Imaging large vessel vasculitis with fully integrated PET/MRI: a pilot study

Ingo Einspieler, Klaus Thürmel, Thomas Pyka, Matthias Eiber, Sabine Wolfram, Philipp Moog, Christian Reeps, Markus Essler

Research output: Contribution to journalArticlepeer-review

91 Scopus citations

Abstract

Purpose: The aim of this study was to evaluate the feasibility of hybrid [18F]fluorodeoxyglucose (FDG) positron emission tomography (PET)/MRI in patients with large vessel vasculitis (LVV) by comparing visual and quantitative parameters to that of PET/CT. Furthermore, the value of PET/MRI in disease activity and extent of LVV was assessed. Methods: A total of 16 [18F]FDG PET/MRI and 12 [18F]-FDG PET/CT examinations were performed in 12 patients with LVV. MRI of the vessel wall by T1-weighted and T2-weighted sequences was used for anatomical localization of FDG uptake and identification of morphological changes associated with LVV. In addition, contrast-enhanced (CE) magnetic resonance angiography (MRA) was performed. The vascular FDG uptake in the vasculitis group was compared to a reference group of 16 patients using a four-point visual score. Visual scores and quantitative parameters [maximum standardized uptake value (SUVmax) and target to background ratio (TBR)] were compared between PET/MRI and PET/CT. Furthermore, correlations between C-reactive protein (CRP) and quantitative PET results, as well the extent of vasculitis in PET, MRI/CE-MRA and combined PET/MRI, were analysed. Results: TBRs, SUVmax values and visual scores correlated well between PET/MRI and PET/CT (r = 0.92, r = 0.91; r = 0.84, p < 0.05). There was no significant difference between both modalities concerning SUVmax measurements and visual scores. In PET/MRI, PET alone revealed abnormal FDG uptake in 86 vascular regions. MRI/CE-MRA indicated 49 vessel segments with morphological changes related to vasculitis, leading to a total number of 95 vasculitis regions in combination with PET. Strong and significant correlations between CRP and disease extent in PET alone (r = 0.75, p = 0.0067) and PET/MRI (r = 0.92, p < 0.0001) in contrast to MRI/CE-MRA only were observed. Regarding disease activity, no significant correlations were seen between quantitative PET results and CRP, although there was a trend towards significance (r = 0.55, p = 0.0651). PET/MRI also showed active LVV in 15/16 examinations. Conclusion: Hybrid PET/MRI is feasible in LVV and holds promise for precisely determining disease extent and disease activity.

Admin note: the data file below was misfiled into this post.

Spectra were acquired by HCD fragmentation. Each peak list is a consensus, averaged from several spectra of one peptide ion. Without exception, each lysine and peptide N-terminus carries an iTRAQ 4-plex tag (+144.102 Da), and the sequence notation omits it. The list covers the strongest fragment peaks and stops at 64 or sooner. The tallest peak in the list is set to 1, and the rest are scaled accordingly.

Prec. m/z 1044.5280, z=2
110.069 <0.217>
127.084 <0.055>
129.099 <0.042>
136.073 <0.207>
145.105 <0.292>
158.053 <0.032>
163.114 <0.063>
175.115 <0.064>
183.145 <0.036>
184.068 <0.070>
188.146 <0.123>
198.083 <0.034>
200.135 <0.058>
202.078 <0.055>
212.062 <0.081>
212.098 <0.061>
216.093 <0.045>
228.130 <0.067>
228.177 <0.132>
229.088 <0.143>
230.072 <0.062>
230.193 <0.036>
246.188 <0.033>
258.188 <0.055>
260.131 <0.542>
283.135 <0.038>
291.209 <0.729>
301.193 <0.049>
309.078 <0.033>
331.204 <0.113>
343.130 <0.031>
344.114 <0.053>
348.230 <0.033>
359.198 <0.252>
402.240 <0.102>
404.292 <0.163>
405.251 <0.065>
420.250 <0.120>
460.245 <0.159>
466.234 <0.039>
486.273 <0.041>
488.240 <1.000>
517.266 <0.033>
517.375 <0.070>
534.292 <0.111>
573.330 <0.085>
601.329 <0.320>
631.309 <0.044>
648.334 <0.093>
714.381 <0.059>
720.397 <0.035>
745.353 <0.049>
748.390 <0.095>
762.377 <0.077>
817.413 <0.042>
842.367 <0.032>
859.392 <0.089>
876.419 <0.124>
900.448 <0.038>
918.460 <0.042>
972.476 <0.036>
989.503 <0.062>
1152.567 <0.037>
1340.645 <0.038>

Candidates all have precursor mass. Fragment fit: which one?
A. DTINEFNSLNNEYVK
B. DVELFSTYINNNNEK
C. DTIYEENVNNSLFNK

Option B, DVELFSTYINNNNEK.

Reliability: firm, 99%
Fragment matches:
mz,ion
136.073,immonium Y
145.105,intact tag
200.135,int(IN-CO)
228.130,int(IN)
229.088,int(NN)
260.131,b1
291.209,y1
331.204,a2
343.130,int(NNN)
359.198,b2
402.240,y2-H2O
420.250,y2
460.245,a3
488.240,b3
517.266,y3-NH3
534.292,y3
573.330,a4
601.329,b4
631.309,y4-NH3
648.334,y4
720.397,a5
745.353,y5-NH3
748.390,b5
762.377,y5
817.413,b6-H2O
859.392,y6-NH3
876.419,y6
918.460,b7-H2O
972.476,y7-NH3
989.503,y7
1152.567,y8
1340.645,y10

Original languageEnglish
Pages (from-to)1012-1024
Number of pages13
JournalEuropean Journal of Nuclear Medicine and Molecular Imaging
Volume42
Issue number7
DOIs
StatePublished - 1 Jun 2015
Externally publishedYes

Keywords

  • Inflammation
  • Large vessel vasculitis
  • MRI
  • PET
  • PET/MRI
  • Vasculitis

Fingerprint

Dive into the research topics of 'Imaging large vessel vasculitis with fully integrated PET/MRI: a pilot study'. Together they form a unique fingerprint.

Cite this